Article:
- Congressional negotiators are close to a compromise on final legislation to address surprise bills.
- A key sticking point is the dollar-value threshold for billed amounts to qualify for arbitration instead of rate setting.
- The final deal is likely to advance as part of an end-of-the-year government funding package.
Members of Congress are close to finalizing surprise medical bill legislation by resolving differences that have split health plans and providers during the process, aides said Wednesday.
Members of Congress “are closer than healthcare stakeholders would have you believe,” said Adam Buckalew, a senior aide on the Senate committee overseeing the issue.
The Senate Health, Education, Labor and Pensions (HELP) Committee and two House committees have passed differing legislation to mitigate unexpected bills for services obtained from out-of-network providers working at in-network facilities. The anticipated next step is House consideration of a combined bill.
Most of the advancing legislation would resolve surprise bills by using some type of rate-setting approach, which is backed by health plans and opposed by most providers. One House bill included a provider-favored amendment to allow arbitration for some larger charges. Some senators are pushing for a more robust arbitration process to be required.
According to senators and staff representing various sides of the debate, remaining areas of disagreement among members of Congress involve:
- Determining the minimum dollar amount needed for disputed charges to qualify for arbitration
- Deciding whether to allow many small charges to be combined to qualify arbitration
- Addressing health plan concerns that arbitration would fuel cost inflation
- Preventing adverse financial effects that could close rural hospitals
- Extending the bill’s authority to cover air ambulance charges
Among provisions that are off the table, according to some congressional aides, are using billed charges to determine payment and sharply reducing the threshold for moving billing disputes to arbitration.
Sen. Bill Cassidy (R-La.) said at a Bipartisan Policy Center event on surprise billing that if the rate-setting version that has advanced out of committee in the Senate becomes law, then rural hospitals will close and so “probably” will some in urban areas.
The arbitration push continues
Cassidy and Sen. Maggie Hassan (D-N.H.) have pushed the provider-supported arbitration-style approach to resolving out-of-network bills. They said they continue to discuss adding arbitration to the Senate bill sponsored Sen. Lamar Alexander (R-Tenn.), chairman of the HELP Committee. The Alexander bill primarily relies on a rate-setting approach, which is opposed by hospitals and other providers over concerns it could cause a downward spiral in payment rates.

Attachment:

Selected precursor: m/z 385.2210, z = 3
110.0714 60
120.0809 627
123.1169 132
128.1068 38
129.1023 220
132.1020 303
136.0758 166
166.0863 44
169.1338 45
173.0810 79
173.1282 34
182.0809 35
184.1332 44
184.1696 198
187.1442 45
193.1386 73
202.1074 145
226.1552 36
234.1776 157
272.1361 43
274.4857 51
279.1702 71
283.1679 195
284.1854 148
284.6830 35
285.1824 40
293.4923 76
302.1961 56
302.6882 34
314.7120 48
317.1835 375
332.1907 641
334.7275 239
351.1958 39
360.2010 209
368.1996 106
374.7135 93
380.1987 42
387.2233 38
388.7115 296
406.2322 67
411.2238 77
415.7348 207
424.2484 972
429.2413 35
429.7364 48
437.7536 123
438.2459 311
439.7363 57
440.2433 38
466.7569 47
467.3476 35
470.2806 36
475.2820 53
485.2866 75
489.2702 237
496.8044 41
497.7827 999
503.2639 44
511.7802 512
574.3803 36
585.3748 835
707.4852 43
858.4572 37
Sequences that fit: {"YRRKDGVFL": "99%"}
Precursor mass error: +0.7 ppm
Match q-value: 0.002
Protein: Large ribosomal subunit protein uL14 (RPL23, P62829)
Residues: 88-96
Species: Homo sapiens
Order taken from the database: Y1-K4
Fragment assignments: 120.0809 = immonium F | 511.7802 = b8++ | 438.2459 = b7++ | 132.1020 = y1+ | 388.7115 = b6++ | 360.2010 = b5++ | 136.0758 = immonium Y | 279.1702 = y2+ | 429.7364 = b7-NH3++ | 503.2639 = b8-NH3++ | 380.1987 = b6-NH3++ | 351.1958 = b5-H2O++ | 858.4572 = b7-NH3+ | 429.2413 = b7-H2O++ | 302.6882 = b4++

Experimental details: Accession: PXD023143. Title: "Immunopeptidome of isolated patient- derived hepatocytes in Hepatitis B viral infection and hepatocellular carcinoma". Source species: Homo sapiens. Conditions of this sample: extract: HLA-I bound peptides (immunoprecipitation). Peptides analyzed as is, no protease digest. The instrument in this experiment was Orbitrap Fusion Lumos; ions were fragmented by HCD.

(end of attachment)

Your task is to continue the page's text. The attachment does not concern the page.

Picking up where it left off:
Hassan said their approach was based in part on the experience of 16 states with arbitration laws for settling out-of-network billing disputes in state-regulated plans. In New York, the Department of Financial Services recently reported the law resulted in a decrease in insurance premiums and relatively few instances of disputed bills even going to arbitration.
However, the New York regulatory agency also found that arbitration decisions were split between health plans and providers. The adjudicated amount averaged 8% more than 80% of physician charges — the benchmark used in arbitration decisions — when providers won, compared with 11% less than the benchmark when health plans won. The New York law does not cover hospital bills.
Buckalew said such findings raise concerns that arbitration could increase overall healthcare spending. That could derail any legislation because President Trump has said any legislation to address surprise billing cannot increase spending.
Arbitration could help fund other healthcare programs
Cassidy noted that his arbitration approach, which uses a different starting point than the New York law, was the centerpiece of his alternative surprise-bill legislation, which the nonpartisan Congressional Budget Office (CBO) projected would reduce federal spending by about $17 billion over 10 years. Cassidy said such savings could provide funding for other congressional health priorities during end-of-the-year spending negotiations.
“That’s part of the momentum that could be created” to advance the arbitration approach, Cassidy said.
However, congressional aides noted that CBO projected the approaches that use rate setting would save even more than the arbitration approach.
The private-equity push isn’t helping
The effort to add arbitration language to the final surprise bill legislation has been complicated by a high-profile lobbying push by private-equity firms that own some specialty physicians and oppose a rate-setting approach, Hassan said. Those entities, which Cassidy said own 6% of physician practices, even bought a TV ad in Washington, D.C., during the World Series.
“These dark-money ads don’t help the discussion,” Hassan said.
Cassidy said those investors have become a convenient “boogeyman” that advocates of a rate-setting approach have used to “frame the entire issue.”